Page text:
While it is widely accepted that programs such as the WOSB procurement program need underpinnings that show disparity, the 2007 data is old and outdated. In 2013, Congress called upon the SBA to complete a new study by 2018. 

In the three years since the implementation of the program, the goal of contracting 5% of federal dollars to women-owned businesses still has not been met. Failure to meet this congressional-set goal translates into roughly $4 billion in missed opportunities for WOSBs annually.  Despite SBA’s efforts to educate women business owners and federal acquisition officers in federal agencies on the WOSB program, a mere 1/100th of one percent of federal award dollars has gone to women-owned businesses through the program. Clearly, barriers still exist. 

Heralded as a tool to level the “procurement playing field,” the Program was hardly designed with equity in mind. The WOSB Program remains the only major small business contracting program that does not have sole source authority, an important tool contracting officers use to make contract awards to small businesses.  Every other small business federal contracting program has sole source authority. All we are asking is that we be treated equally, that’s all.

In fact, more than 15% of all contracts designated for small businesses were awarded through sole source contracts.  The inability of the WOSB procurement program to utilize this contracting tool represents a substantial loss to women-owned companies.  Just for a point of reference, that 15% equals roughly $7.8 billion in annual contract awards. Failure to have access to this tool puts the program and the women it seeks to assist at a disadvantage. 

Rather than wallow in the inadequacy of 1/100th of a percent, advocates such as Women Impacting Public Policy (WIPP) have been busy trying to change it.  Earlier this year, the first step came in the form of an amendment sponsored by Representative Jackie Speier (D-CA).  A Member of the House Armed Services Committee, Rep. Speier shepherded the amendment to the National Defense Authorization Act – a bill that is known in Washington as “a must pass” piece of legislation.  The amendment gives the WOSB procurement program sole source authority.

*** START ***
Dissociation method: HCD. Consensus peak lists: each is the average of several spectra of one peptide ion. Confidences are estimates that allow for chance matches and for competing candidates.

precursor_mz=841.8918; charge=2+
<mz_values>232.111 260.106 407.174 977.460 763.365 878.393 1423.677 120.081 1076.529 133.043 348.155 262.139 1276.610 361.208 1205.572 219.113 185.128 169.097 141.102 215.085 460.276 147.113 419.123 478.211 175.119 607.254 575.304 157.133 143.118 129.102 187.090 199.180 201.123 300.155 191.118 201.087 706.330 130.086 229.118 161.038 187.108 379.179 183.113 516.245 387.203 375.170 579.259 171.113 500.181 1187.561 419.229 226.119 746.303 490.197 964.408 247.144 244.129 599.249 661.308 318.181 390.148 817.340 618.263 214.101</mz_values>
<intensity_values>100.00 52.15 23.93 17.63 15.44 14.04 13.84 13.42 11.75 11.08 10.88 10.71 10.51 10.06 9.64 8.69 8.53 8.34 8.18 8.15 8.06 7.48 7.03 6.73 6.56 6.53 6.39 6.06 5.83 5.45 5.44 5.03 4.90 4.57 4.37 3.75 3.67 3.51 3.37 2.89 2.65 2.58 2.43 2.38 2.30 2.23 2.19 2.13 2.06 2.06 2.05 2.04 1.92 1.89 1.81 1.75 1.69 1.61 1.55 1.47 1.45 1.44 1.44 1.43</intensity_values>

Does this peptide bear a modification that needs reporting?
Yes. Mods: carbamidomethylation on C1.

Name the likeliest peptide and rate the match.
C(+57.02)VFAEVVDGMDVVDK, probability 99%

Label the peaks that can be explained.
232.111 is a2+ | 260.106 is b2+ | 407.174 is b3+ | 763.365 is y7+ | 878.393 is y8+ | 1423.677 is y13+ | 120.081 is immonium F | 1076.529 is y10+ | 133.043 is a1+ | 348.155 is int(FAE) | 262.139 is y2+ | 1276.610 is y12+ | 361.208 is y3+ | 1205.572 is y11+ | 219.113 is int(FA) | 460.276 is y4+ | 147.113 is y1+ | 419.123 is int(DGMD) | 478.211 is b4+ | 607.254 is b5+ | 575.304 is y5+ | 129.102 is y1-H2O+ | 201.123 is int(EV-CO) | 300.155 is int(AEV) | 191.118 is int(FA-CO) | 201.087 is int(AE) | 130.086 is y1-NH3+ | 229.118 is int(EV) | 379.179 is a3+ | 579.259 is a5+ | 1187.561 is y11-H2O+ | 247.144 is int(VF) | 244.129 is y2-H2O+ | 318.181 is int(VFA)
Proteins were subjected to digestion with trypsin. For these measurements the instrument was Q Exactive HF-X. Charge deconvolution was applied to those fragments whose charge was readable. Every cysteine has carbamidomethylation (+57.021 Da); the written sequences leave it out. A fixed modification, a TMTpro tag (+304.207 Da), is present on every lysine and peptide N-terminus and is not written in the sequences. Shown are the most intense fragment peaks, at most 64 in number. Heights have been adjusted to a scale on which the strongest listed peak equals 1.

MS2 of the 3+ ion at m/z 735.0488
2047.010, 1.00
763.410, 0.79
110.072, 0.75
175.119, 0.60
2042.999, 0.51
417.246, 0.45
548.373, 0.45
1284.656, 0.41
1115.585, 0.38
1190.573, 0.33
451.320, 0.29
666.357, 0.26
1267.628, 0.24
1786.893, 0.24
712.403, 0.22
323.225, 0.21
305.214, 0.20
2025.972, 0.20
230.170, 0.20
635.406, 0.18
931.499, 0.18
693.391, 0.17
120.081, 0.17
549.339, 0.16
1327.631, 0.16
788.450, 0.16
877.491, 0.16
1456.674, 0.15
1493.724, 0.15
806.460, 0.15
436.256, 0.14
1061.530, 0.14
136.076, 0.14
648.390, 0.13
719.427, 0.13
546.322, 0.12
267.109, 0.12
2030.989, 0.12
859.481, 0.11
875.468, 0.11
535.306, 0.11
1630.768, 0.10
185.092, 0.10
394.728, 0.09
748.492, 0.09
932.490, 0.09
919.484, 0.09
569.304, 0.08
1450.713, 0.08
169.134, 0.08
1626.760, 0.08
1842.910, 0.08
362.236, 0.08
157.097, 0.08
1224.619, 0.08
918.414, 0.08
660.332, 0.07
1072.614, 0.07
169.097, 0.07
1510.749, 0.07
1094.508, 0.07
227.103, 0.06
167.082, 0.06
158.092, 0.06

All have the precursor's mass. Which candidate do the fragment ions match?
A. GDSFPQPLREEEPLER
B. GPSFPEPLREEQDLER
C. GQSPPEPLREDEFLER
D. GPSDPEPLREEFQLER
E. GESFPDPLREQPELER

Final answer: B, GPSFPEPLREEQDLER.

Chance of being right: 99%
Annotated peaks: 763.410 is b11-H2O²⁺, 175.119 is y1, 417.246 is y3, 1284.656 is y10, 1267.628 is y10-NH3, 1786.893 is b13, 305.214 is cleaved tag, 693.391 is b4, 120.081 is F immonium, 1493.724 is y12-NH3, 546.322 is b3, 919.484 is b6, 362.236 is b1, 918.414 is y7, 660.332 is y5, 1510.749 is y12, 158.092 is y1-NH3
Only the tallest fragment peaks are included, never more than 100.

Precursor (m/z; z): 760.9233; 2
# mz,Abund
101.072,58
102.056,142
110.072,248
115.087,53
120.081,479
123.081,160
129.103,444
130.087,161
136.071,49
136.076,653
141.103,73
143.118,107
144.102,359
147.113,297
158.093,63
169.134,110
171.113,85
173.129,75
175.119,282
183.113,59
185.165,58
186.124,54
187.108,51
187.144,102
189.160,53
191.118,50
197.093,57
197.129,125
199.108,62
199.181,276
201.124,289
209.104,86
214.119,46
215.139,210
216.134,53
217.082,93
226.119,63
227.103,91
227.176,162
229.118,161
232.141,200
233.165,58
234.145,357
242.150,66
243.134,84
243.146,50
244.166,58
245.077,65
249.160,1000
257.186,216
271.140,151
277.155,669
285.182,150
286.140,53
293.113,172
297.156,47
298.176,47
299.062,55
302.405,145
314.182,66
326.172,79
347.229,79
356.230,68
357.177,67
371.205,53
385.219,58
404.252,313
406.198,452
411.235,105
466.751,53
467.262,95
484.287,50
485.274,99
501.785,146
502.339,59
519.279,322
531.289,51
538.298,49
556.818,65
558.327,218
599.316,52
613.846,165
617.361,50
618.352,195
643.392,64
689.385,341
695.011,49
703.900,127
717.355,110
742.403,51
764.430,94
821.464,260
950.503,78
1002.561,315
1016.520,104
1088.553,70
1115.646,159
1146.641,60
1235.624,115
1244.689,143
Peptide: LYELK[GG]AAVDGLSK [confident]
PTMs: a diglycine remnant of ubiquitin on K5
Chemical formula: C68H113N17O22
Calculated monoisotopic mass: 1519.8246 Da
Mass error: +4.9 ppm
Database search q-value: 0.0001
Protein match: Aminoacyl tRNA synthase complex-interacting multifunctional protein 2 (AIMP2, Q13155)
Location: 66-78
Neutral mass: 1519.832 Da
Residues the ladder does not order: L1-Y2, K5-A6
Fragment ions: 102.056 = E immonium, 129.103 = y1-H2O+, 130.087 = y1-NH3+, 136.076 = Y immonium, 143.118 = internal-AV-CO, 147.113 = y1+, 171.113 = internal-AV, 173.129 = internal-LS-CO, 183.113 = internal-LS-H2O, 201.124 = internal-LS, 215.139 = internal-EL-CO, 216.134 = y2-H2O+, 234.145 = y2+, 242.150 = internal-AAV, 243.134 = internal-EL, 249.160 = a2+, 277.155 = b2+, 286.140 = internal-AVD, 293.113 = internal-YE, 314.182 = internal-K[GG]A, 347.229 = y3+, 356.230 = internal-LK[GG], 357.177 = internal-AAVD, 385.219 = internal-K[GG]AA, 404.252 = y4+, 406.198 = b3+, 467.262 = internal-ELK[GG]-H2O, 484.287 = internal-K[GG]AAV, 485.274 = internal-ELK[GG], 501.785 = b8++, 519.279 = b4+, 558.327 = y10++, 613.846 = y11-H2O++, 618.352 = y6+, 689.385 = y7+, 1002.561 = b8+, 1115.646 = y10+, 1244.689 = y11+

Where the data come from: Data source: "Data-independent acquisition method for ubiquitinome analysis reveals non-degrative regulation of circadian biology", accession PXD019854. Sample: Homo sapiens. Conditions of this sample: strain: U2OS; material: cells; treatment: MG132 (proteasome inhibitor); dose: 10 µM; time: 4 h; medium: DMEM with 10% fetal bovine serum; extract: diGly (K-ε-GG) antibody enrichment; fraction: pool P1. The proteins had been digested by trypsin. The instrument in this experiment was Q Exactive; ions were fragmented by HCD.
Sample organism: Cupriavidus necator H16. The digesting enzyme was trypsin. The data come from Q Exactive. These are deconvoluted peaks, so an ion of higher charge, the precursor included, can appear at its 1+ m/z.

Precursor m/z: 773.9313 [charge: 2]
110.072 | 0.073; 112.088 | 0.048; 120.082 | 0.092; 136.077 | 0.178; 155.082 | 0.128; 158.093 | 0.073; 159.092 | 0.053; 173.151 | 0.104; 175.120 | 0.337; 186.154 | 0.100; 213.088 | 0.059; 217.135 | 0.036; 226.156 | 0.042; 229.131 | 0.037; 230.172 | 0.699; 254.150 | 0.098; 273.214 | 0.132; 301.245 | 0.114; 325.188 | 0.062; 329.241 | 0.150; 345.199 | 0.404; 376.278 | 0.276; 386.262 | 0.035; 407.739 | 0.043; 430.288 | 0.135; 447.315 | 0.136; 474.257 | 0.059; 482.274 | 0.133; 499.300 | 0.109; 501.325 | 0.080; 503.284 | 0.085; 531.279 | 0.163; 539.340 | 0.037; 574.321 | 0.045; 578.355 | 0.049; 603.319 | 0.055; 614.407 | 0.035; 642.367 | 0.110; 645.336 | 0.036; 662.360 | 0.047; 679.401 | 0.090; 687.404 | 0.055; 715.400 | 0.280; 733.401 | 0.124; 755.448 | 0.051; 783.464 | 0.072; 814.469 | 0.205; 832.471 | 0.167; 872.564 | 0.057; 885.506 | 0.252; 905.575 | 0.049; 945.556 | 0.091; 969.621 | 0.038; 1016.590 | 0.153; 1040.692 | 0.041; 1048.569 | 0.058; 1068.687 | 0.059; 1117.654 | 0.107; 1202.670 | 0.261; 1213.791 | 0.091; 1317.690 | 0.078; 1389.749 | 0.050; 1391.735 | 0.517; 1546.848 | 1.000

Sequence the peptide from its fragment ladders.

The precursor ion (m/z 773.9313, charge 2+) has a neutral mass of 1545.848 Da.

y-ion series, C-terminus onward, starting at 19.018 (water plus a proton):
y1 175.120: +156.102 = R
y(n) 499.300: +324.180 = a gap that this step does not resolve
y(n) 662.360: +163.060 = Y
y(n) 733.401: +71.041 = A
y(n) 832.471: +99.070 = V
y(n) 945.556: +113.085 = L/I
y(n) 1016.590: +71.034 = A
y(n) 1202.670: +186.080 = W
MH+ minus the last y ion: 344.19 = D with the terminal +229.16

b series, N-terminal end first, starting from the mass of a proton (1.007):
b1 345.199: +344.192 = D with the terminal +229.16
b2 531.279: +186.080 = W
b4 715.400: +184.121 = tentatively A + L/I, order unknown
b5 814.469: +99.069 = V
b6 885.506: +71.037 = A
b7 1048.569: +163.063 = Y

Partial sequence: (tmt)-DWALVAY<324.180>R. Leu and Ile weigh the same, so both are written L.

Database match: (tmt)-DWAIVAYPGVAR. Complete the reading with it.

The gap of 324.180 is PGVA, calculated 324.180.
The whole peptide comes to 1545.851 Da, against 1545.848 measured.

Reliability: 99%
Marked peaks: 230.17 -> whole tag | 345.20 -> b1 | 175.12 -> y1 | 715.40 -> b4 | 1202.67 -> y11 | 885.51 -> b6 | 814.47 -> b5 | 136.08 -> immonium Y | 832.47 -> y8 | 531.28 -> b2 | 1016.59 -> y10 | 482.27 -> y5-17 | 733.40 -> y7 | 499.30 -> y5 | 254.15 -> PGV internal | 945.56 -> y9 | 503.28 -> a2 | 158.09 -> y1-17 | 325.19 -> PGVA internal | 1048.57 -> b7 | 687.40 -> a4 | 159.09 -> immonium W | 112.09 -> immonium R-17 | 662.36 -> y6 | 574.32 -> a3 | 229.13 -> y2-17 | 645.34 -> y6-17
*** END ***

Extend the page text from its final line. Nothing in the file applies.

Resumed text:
It also accelerates the disparity study on which the WOSB program is based by directing the SBA to conduct a new study within two years.  Why wait until 2018 to renew the list of industries underrepresented by women in federal contracting when they were already out of date in 2011? 

Now it is up to the Senate to act. Senator Jeanne Shaheen (D-NH) has already taken a leadership role, alongside Senators Cantwell and Gillibrand, by introducing the Women’s Small Business Procurement Parity Act (S. 2481). The bill mirrors the amendment that was successful in the House. Women business advocates are busy urging other Senators to join the effort. 

This is the power of advocacy in action—and a good example of how government can help the women’s business community. Making this change will bring better opportunities to women entrepreneurs seeking to compete for federal dollars. Increasing access to such opportunities is critical to continue the vibrant contribution of women business owners to the economy. 

To view the original article please see our magazine titled “Trending Now” Vol 3, Issue 4 by Clicking Here